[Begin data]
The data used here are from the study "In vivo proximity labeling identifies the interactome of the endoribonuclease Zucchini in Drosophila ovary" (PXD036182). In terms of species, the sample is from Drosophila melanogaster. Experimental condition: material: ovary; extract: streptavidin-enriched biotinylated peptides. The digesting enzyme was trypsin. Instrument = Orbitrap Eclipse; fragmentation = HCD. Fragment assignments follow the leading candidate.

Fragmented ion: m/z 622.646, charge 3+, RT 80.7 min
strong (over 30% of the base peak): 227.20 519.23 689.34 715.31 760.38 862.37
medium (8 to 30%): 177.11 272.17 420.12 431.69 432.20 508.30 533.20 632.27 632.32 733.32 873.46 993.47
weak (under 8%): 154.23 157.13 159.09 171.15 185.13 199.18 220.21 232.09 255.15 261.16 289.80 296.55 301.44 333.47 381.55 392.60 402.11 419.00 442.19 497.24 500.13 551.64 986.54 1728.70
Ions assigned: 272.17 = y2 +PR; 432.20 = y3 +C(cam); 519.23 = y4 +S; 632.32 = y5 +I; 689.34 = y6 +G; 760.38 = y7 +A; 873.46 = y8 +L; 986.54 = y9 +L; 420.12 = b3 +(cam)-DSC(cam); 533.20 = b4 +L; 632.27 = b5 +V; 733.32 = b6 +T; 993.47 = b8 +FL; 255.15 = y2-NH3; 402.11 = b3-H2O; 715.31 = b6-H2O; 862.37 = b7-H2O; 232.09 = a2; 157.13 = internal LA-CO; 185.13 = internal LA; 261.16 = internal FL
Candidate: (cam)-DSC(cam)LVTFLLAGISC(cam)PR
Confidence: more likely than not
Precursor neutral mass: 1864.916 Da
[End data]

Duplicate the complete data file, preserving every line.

The data used here are from the study "In vivo proximity labeling identifies the interactome of the endoribonuclease Zucchini in Drosophila ovary" (PXD036182). In terms of species, the sample is from Drosophila melanogaster. Experimental condition: material: ovary; extract: streptavidin-enriched biotinylated peptides. The digesting enzyme was trypsin. Instrument = Orbitrap Eclipse; fragmentation = HCD. Fragment assignments follow the leading candidate.

Fragmented ion: m/z 622.646, charge 3+, RT 80.7 min
strong (over 30% of the base peak): 227.20 519.23 689.34 715.31 760.38 862.37
medium (8 to 30%): 177.11 272.17 420.12 431.69 432.20 508.30 533.20 632.27 632.32 733.32 873.46 993.47
weak (under 8%): 154.23 157.13 159.09 171.15 185.13 199.18 220.21 232.09 255.15 261.16 289.80 296.55 301.44 333.47 381.55 392.60 402.11 419.00 442.19 497.24 500.13 551.64 986.54 1728.70
Ions assigned: 272.17 = y2 +PR; 432.20 = y3 +C(cam); 519.23 = y4 +S; 632.32 = y5 +I; 689.34 = y6 +G; 760.38 = y7 +A; 873.46 = y8 +L; 986.54 = y9 +L; 420.12 = b3 +(cam)-DSC(cam); 533.20 = b4 +L; 632.27 = b5 +V; 733.32 = b6 +T; 993.47 = b8 +FL; 255.15 = y2-NH3; 402.11 = b3-H2O; 715.31 = b6-H2O; 862.37 = b7-H2O; 232.09 = a2; 157.13 = internal LA-CO; 185.13 = internal LA; 261.16 = internal FL
Candidate: (cam)-DSC(cam)LVTFLLAGISC(cam)PR
Confidence: more likely than not
Precursor neutral mass: 1864.916 Da